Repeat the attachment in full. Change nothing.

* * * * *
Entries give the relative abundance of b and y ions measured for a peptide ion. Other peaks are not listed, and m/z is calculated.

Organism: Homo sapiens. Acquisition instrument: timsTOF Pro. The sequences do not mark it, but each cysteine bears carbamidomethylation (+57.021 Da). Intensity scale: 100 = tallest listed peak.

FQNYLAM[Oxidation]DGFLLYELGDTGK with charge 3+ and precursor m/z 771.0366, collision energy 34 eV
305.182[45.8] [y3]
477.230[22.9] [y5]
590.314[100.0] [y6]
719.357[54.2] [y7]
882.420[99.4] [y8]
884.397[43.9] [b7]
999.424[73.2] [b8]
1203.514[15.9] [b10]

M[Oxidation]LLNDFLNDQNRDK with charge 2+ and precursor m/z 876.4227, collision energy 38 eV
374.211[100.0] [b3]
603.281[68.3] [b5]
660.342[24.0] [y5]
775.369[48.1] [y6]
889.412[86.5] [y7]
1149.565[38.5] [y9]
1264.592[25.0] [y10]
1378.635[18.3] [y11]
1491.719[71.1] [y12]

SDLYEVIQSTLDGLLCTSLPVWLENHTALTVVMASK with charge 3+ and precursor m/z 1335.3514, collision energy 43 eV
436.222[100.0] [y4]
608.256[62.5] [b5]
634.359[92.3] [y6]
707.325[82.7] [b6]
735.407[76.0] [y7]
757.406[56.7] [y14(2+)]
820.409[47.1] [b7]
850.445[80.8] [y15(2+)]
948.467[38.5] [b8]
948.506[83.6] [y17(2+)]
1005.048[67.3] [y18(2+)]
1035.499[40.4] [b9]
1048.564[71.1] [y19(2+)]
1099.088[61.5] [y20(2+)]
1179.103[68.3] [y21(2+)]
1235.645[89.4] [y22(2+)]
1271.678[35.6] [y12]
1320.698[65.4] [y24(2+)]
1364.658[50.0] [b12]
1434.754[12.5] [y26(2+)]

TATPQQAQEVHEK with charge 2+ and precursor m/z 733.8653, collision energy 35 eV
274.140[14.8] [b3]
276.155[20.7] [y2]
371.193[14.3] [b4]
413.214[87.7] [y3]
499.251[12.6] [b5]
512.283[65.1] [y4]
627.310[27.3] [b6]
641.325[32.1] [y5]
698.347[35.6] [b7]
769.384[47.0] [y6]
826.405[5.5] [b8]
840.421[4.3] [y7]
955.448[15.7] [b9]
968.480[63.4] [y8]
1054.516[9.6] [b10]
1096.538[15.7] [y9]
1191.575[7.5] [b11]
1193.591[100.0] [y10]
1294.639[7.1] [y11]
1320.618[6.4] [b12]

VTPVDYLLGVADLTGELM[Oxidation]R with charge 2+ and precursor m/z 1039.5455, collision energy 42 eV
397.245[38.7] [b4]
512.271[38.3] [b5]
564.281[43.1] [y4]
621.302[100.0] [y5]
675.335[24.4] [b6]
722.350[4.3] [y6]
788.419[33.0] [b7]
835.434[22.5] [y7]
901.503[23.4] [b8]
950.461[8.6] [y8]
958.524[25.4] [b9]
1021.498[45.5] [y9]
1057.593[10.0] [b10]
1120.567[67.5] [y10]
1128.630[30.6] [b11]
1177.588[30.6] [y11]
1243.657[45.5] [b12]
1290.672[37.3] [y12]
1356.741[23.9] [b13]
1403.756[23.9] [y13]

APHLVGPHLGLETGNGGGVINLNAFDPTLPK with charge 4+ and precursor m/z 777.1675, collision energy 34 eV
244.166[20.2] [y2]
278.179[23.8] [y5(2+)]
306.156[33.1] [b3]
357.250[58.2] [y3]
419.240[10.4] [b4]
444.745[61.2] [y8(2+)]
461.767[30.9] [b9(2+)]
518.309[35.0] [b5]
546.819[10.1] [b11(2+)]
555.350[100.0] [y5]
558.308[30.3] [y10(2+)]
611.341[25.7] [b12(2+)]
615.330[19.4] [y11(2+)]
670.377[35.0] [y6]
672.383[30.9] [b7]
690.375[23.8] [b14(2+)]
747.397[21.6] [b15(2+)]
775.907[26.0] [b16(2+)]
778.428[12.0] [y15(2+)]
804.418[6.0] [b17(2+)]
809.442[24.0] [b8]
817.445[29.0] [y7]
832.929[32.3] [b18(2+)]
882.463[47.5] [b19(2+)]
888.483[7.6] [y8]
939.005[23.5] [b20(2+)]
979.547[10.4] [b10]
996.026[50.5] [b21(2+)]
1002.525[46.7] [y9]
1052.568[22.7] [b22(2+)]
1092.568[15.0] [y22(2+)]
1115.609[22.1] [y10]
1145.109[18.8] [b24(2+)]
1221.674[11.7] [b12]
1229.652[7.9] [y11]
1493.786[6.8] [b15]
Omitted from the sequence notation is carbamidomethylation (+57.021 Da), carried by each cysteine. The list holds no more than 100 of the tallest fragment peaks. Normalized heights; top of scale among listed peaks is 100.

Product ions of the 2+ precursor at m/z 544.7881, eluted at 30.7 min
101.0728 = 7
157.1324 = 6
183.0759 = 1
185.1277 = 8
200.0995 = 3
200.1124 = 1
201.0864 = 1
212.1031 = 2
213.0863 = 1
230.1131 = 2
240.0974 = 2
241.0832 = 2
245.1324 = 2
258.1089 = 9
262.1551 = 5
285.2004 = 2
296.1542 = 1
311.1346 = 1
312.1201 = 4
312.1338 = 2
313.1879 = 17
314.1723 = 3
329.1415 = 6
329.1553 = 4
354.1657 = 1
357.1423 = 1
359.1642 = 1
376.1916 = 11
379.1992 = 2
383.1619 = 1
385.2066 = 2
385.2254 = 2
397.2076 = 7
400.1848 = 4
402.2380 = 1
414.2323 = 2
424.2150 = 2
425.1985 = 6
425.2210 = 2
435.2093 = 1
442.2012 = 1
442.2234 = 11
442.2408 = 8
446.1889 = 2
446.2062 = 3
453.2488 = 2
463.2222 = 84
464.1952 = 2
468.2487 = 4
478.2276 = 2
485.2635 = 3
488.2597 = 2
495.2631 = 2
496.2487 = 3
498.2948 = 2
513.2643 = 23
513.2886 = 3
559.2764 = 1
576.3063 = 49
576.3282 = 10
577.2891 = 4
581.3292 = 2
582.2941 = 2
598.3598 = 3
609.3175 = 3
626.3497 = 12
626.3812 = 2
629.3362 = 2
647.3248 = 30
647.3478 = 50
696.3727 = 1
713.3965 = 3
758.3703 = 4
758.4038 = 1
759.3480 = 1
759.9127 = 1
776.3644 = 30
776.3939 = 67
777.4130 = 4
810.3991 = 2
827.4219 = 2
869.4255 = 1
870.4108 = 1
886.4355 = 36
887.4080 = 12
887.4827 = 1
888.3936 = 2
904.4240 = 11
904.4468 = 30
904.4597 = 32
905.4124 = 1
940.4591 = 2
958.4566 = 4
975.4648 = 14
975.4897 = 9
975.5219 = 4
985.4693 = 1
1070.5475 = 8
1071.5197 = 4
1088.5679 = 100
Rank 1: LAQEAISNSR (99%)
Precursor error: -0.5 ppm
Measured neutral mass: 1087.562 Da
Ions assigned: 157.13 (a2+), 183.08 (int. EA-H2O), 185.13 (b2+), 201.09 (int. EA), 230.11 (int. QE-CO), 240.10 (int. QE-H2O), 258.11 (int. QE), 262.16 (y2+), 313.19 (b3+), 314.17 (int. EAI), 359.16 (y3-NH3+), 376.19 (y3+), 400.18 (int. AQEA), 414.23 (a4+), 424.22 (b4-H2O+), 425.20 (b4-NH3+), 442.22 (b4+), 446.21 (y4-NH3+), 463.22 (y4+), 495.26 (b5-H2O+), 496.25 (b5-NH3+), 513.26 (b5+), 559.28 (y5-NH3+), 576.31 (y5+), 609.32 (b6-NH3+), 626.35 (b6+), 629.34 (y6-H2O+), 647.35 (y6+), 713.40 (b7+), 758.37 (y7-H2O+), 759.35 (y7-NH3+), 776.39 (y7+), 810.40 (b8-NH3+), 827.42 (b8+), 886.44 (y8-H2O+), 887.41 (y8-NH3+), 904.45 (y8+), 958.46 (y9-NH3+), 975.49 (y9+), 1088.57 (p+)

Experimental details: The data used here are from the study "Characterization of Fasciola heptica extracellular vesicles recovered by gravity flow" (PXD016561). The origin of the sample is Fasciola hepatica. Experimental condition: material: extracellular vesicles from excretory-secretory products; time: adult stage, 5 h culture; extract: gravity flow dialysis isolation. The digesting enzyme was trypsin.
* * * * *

Entries give the relative abundance of b and y ions measured for a peptide ion. Other peaks are not listed, and m/z is calculated.

Organism: Homo sapiens. Acquisition instrument: timsTOF Pro. The sequences do not mark it, but each cysteine bears carbamidomethylation (+57.021 Da). Intensity scale: 100 = tallest listed peak.

FQNYLAM[Oxidation]DGFLLYELGDTGK with charge 3+ and precursor m/z 771.0366, collision energy 34 eV
305.182[45.8] [y3]
477.230[22.9] [y5]
590.314[100.0] [y6]
719.357[54.2] [y7]
882.420[99.4] [y8]
884.397[43.9] [b7]
999.424[73.2] [b8]
1203.514[15.9] [b10]

M[Oxidation]LLNDFLNDQNRDK with charge 2+ and precursor m/z 876.4227, collision energy 38 eV
374.211[100.0] [b3]
603.281[68.3] [b5]
660.342[24.0] [y5]
775.369[48.1] [y6]
889.412[86.5] [y7]
1149.565[38.5] [y9]
1264.592[25.0] [y10]
1378.635[18.3] [y11]
1491.719[71.1] [y12]

SDLYEVIQSTLDGLLCTSLPVWLENHTALTVVMASK with charge 3+ and precursor m/z 1335.3514, collision energy 43 eV
436.222[100.0] [y4]
608.256[62.5] [b5]
634.359[92.3] [y6]
707.325[82.7] [b6]
735.407[76.0] [y7]
757.406[56.7] [y14(2+)]
820.409[47.1] [b7]
850.445[80.8] [y15(2+)]
948.467[38.5] [b8]
948.506[83.6] [y17(2+)]
1005.048[67.3] [y18(2+)]
1035.499[40.4] [b9]
1048.564[71.1] [y19(2+)]
1099.088[61.5] [y20(2+)]
1179.103[68.3] [y21(2+)]
1235.645[89.4] [y22(2+)]
1271.678[35.6] [y12]
1320.698[65.4] [y24(2+)]
1364.658[50.0] [b12]
1434.754[12.5] [y26(2+)]

TATPQQAQEVHEK with charge 2+ and precursor m/z 733.8653, collision energy 35 eV
274.140[14.8] [b3]
276.155[20.7] [y2]
371.193[14.3] [b4]
413.214[87.7] [y3]
499.251[12.6] [b5]
512.283[65.1] [y4]
627.310[27.3] [b6]
641.325[32.1] [y5]
698.347[35.6] [b7]
769.384[47.0] [y6]
826.405[5.5] [b8]
840.421[4.3] [y7]
955.448[15.7] [b9]
968.480[63.4] [y8]
1054.516[9.6] [b10]
1096.538[15.7] [y9]
1191.575[7.5] [b11]
1193.591[100.0] [y10]
1294.639[7.1] [y11]
1320.618[6.4] [b12]

VTPVDYLLGVADLTGELM[Oxidation]R with charge 2+ and precursor m/z 1039.5455, collision energy 42 eV
397.245[38.7] [b4]
512.271[38.3] [b5]
564.281[43.1] [y4]
621.302[100.0] [y5]
675.335[24.4] [b6]
722.350[4.3] [y6]
788.419[33.0] [b7]
835.434[22.5] [y7]
901.503[23.4] [b8]
950.461[8.6] [y8]
958.524[25.4] [b9]
1021.498[45.5] [y9]
1057.593[10.0] [b10]
1120.567[67.5] [y10]
1128.630[30.6] [b11]
1177.588[30.6] [y11]
1243.657[45.5] [b12]
1290.672[37.3] [y12]
1356.741[23.9] [b13]
1403.756[23.9] [y13]

APHLVGPHLGLETGNGGGVINLNAFDPTLPK with charge 4+ and precursor m/z 777.1675, collision energy 34 eV
244.166[20.2] [y2]
278.179[23.8] [y5(2+)]
306.156[33.1] [b3]
357.250[58.2] [y3]
419.240[10.4] [b4]
444.745[61.2] [y8(2+)]
461.767[30.9] [b9(2+)]
518.309[35.0] [b5]
546.819[10.1] [b11(2+)]
555.350[100.0] [y5]
558.308[30.3] [y10(2+)]
611.341[25.7] [b12(2+)]
615.330[19.4] [y11(2+)]
670.377[35.0] [y6]
672.383[30.9] [b7]
690.375[23.8] [b14(2+)]
747.397[21.6] [b15(2+)]
775.907[26.0] [b16(2+)]
778.428[12.0] [y15(2+)]
804.418[6.0] [b17(2+)]
809.442[24.0] [b8]
817.445[29.0] [y7]
832.929[32.3] [b18(2+)]
882.463[47.5] [b19(2+)]
888.483[7.6] [y8]
939.005[23.5] [b20(2+)]
979.547[10.4] [b10]
996.026[50.5] [b21(2+)]
1002.525[46.7] [y9]
1052.568[22.7] [b22(2+)]
1092.568[15.0] [y22(2+)]
1115.609[22.1] [y10]
1145.109[18.8] [b24(2+)]
1221.674[11.7] [b12]
1229.652[7.9] [y11]
1493.786[6.8] [b15]
Omitted from the sequence notation is carbamidomethylation (+57.021 Da), carried by each cysteine. The list holds no more than 100 of the tallest fragment peaks. Normalized heights; top of scale among listed peaks is 100.

Product ions of the 2+ precursor at m/z 544.7881, eluted at 30.7 min
101.0728 = 7
157.1324 = 6
183.0759 = 1
185.1277 = 8
200.0995 = 3
200.1124 = 1
201.0864 = 1
212.1031 = 2
213.0863 = 1
230.1131 = 2
240.0974 = 2
241.0832 = 2
245.1324 = 2
258.1089 = 9
262.1551 = 5
285.2004 = 2
296.1542 = 1
311.1346 = 1
312.1201 = 4
312.1338 = 2
313.1879 = 17
314.1723 = 3
329.1415 = 6
329.1553 = 4
354.1657 = 1
357.1423 = 1
359.1642 = 1
376.1916 = 11
379.1992 = 2
383.1619 = 1
385.2066 = 2
385.2254 = 2
397.2076 = 7
400.1848 = 4
402.2380 = 1
414.2323 = 2
424.2150 = 2
425.1985 = 6
425.2210 = 2
435.2093 = 1
442.2012 = 1
442.2234 = 11
442.2408 = 8
446.1889 = 2
446.2062 = 3
453.2488 = 2
463.2222 = 84
464.1952 = 2
468.2487 = 4
478.2276 = 2
485.2635 = 3
488.2597 = 2
495.2631 = 2
496.2487 = 3
498.2948 = 2
513.2643 = 23
513.2886 = 3
559.2764 = 1
576.3063 = 49
576.3282 = 10
577.2891 = 4
581.3292 = 2
582.2941 = 2
598.3598 = 3
609.3175 = 3
626.3497 = 12
626.3812 = 2
629.3362 = 2
647.3248 = 30
647.3478 = 50
696.3727 = 1
713.3965 = 3
758.3703 = 4
758.4038 = 1
759.3480 = 1
759.9127 = 1
776.3644 = 30
776.3939 = 67
777.4130 = 4
810.3991 = 2
827.4219 = 2
869.4255 = 1
870.4108 = 1
886.4355 = 36
887.4080 = 12
887.4827 = 1
888.3936 = 2
904.4240 = 11
904.4468 = 30
904.4597 = 32
905.4124 = 1
940.4591 = 2
958.4566 = 4
975.4648 = 14
975.4897 = 9
975.5219 = 4
985.4693 = 1
1070.5475 = 8
1071.5197 = 4
1088.5679 = 100
Rank 1: LAQEAISNSR (99%)
Precursor error: -0.5 ppm
Measured neutral mass: 1087.562 Da
Ions assigned: 157.13 (a2+), 183.08 (int. EA-H2O), 185.13 (b2+), 201.09 (int. EA), 230.11 (int. QE-CO), 240.10 (int. QE-H2O), 258.11 (int. QE), 262.16 (y2+), 313.19 (b3+), 314.17 (int. EAI), 359.16 (y3-NH3+), 376.19 (y3+), 400.18 (int. AQEA), 414.23 (a4+), 424.22 (b4-H2O+), 425.20 (b4-NH3+), 442.22 (b4+), 446.21 (y4-NH3+), 463.22 (y4+), 495.26 (b5-H2O+), 496.25 (b5-NH3+), 513.26 (b5+), 559.28 (y5-NH3+), 576.31 (y5+), 609.32 (b6-NH3+), 626.35 (b6+), 629.34 (y6-H2O+), 647.35 (y6+), 713.40 (b7+), 758.37 (y7-H2O+), 759.35 (y7-NH3+), 776.39 (y7+), 810.40 (b8-NH3+), 827.42 (b8+), 886.44 (y8-H2O+), 887.41 (y8-NH3+), 904.45 (y8+), 958.46 (y9-NH3+), 975.49 (y9+), 1088.57 (p+)

Experimental details: The data used here are from the study "Characterization of Fasciola heptica extracellular vesicles recovered by gravity flow" (PXD016561). The origin of the sample is Fasciola hepatica. Experimental condition: material: extracellular vesicles from excretory-secretory products; time: adult stage, 5 h culture; extract: gravity flow dialysis isolation. The digesting enzyme was trypsin.